CPA UK Launches Report on Gender-Sensitive Responses to Online Harms

CPA UK has today published guidance for parliamentarians on gender-sensitive responses to online violence, paving the way for parliamentarians to strengthen their legislation that governs the online space and protect women from online harms. This report is part of a project funded by the UK Foreign, Commonwealth and Development Office to strengthen democracy, oversight, and sustainability in the Commonwealth. 

Online violence is an increasingly prevalent form of violence against women worldwide. Countries across the Commonwealth have begun to recognise various forms such violence takes, as well as the far-reaching impact on women’s right to express themselves equally, freely and without fear. 

While the growing recognition of women’s experiences of online violence across the Commonwealth is to be commended, these experiences have also brought to light the inadequacy and lack of gender sensitivity in existing responses to online harms. Research has demonstrated that women have limited access to justice when they experience online violence, often being forced to navigate outdated cybercrime which fails to provide the necessary scope or appropriate protection to address the contemporary harms that women face. 

In response to this issue, CPA UK held a virtual roundtable on the topic of gender-sensitive approaches to addressing online harms and welcomed a panel of 5 expert speakers to discuss the key principles underpinning good practices responses to online harms and how parliamentarians can apply gender-sensitive approaches to scrutinise their governments' proposals. The UK Government’s Online Safety Bill was used as a case study to highlight lessons and recommendations for Commonwealth parliamentarians to apply to their respective jurisdictions.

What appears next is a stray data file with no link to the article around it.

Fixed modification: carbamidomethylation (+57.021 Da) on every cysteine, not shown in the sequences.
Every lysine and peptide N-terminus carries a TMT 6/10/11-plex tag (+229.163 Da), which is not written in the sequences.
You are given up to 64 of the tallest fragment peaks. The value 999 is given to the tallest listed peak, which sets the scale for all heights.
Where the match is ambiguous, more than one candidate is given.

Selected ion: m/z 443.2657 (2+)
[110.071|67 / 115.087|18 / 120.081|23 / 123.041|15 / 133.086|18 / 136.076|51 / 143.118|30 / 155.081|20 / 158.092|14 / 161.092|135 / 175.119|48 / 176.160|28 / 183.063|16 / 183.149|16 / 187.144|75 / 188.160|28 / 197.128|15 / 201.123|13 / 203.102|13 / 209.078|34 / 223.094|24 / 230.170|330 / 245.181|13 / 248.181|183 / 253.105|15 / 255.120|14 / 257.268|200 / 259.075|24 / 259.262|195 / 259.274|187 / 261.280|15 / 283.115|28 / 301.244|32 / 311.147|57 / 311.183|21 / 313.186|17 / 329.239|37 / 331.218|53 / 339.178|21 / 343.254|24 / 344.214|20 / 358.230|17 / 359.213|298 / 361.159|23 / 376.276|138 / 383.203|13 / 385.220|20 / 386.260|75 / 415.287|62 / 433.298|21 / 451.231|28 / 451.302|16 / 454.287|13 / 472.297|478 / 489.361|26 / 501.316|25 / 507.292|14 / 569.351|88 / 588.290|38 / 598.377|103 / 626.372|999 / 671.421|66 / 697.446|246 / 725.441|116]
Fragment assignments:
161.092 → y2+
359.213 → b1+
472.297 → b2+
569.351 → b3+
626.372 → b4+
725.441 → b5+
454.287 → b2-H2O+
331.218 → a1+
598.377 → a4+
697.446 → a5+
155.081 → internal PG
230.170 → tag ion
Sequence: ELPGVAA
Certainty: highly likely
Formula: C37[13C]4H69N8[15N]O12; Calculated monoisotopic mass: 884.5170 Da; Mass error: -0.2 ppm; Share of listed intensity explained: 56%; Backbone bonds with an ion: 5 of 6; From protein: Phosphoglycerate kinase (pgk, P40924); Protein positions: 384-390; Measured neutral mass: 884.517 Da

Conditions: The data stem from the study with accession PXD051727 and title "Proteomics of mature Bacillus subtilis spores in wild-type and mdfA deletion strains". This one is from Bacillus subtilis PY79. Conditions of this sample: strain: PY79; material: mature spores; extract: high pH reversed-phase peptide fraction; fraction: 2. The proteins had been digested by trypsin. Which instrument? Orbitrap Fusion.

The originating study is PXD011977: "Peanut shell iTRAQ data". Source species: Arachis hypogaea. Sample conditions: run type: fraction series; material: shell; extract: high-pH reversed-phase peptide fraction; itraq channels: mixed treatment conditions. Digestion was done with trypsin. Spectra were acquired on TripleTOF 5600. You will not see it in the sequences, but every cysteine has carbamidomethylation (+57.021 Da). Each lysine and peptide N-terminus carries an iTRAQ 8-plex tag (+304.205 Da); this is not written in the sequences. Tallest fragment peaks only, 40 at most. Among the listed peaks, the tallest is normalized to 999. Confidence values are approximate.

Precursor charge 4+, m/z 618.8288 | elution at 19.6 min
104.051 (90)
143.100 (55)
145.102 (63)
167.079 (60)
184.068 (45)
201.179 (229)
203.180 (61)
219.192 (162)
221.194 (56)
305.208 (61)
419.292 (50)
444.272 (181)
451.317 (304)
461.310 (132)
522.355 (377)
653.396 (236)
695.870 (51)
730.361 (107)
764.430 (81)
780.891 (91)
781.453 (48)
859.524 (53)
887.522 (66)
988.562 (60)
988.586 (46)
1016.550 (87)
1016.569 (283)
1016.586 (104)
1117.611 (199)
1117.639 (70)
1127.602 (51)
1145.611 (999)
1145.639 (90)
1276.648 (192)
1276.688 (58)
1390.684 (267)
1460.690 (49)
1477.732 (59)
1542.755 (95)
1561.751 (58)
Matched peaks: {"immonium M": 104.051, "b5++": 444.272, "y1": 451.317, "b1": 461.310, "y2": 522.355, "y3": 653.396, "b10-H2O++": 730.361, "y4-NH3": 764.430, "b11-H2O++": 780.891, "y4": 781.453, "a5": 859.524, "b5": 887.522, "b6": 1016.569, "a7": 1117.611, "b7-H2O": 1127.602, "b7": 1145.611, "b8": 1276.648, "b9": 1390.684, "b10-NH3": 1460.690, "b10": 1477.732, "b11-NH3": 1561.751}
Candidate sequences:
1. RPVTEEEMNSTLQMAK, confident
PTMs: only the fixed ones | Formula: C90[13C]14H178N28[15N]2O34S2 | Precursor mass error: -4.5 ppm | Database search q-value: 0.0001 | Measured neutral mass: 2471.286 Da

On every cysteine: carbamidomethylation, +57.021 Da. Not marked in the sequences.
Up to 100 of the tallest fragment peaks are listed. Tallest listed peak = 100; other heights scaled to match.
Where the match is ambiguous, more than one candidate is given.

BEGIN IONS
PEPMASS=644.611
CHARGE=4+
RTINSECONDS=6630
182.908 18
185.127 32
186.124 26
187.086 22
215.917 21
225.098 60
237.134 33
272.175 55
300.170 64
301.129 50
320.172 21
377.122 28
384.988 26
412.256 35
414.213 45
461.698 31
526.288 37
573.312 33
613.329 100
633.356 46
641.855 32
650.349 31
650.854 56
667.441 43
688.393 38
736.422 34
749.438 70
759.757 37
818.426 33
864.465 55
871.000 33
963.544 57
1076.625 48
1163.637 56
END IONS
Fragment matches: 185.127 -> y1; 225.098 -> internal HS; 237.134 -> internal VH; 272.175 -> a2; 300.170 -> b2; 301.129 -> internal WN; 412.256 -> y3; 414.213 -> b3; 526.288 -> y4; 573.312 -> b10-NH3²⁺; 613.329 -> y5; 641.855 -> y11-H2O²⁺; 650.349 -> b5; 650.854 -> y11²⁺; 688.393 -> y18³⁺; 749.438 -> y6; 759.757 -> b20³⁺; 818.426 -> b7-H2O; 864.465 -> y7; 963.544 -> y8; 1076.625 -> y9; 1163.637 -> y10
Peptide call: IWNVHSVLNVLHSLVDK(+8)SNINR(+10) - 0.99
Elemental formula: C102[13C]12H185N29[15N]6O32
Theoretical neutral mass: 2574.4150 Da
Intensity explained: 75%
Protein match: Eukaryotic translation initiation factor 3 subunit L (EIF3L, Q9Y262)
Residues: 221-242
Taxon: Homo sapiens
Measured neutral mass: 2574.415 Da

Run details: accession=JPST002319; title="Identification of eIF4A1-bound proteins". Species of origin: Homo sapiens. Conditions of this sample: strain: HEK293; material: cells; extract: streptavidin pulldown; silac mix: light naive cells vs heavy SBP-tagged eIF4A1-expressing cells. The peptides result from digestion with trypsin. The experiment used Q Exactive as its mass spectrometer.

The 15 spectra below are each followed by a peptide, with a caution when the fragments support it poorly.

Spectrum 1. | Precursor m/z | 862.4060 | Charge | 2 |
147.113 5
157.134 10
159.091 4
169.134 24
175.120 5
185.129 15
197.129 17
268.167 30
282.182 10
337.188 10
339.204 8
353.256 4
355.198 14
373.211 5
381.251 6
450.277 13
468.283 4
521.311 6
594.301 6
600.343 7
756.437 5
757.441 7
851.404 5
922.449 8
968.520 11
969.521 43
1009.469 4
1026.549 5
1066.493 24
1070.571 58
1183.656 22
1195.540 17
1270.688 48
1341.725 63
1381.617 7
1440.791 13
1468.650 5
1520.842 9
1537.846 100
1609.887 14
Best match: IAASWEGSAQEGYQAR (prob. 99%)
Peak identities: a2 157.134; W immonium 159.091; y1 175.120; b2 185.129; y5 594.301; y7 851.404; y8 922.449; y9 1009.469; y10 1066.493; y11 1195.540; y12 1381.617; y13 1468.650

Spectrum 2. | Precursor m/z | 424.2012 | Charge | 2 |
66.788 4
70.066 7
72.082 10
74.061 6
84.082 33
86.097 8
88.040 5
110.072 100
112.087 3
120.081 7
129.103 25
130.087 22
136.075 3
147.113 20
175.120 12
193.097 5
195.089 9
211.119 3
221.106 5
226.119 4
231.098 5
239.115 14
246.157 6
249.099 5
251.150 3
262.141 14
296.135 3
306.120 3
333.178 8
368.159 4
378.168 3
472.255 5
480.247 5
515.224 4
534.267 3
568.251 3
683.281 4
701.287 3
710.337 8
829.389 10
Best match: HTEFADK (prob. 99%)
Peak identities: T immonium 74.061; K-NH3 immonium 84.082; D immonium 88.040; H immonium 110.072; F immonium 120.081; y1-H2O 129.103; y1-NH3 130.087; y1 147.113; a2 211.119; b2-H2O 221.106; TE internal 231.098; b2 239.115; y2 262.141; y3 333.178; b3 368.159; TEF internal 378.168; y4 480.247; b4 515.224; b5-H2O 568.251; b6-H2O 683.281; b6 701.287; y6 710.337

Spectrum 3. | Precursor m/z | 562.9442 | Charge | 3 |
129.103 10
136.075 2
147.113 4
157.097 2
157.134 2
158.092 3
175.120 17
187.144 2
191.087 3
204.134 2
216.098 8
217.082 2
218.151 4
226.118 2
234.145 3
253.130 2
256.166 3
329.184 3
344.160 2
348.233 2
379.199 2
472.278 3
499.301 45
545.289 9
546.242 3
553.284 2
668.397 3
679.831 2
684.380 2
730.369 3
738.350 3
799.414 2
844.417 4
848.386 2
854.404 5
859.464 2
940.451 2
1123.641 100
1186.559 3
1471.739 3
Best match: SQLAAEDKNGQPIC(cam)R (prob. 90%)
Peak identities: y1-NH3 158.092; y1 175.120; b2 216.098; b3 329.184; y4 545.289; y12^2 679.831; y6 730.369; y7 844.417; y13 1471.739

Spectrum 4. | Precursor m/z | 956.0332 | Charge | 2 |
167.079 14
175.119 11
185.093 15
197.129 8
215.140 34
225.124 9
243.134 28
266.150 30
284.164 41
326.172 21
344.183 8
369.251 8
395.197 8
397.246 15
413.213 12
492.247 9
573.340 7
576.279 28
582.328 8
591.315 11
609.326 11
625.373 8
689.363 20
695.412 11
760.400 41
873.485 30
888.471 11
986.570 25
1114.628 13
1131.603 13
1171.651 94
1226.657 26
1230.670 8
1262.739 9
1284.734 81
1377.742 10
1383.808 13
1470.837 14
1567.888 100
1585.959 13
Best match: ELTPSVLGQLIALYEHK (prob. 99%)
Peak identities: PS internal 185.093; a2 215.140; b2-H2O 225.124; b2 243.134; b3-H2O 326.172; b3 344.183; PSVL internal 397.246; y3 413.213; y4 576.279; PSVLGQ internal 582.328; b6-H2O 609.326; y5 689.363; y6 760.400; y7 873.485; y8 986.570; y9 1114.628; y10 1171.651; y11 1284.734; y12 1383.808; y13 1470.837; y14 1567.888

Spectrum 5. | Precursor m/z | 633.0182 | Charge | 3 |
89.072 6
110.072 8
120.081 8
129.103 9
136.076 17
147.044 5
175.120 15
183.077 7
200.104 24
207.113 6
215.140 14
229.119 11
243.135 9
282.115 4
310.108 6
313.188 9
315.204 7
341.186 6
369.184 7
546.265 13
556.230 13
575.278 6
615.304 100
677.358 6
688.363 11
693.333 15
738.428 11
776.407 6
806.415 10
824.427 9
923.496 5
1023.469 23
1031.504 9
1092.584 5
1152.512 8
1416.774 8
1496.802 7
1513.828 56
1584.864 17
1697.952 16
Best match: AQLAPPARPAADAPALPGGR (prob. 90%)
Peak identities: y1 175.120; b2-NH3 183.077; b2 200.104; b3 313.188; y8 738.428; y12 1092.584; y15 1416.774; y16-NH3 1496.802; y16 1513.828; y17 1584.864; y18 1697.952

This report presents the expert panel’s key learnings and recommendations. 

Parliamentarians are called upon to take responsibility for women’s right to live free from violence, whether this is perpetuated offline or facilitated through information and communication technologies. By taking ownership of the learnings and recommendations outlined in this report, it is hoped that parliamentarians will apply and advocate for gender-sensitive approaches to online harms within their respective jurisdictions. 

To read the full report click here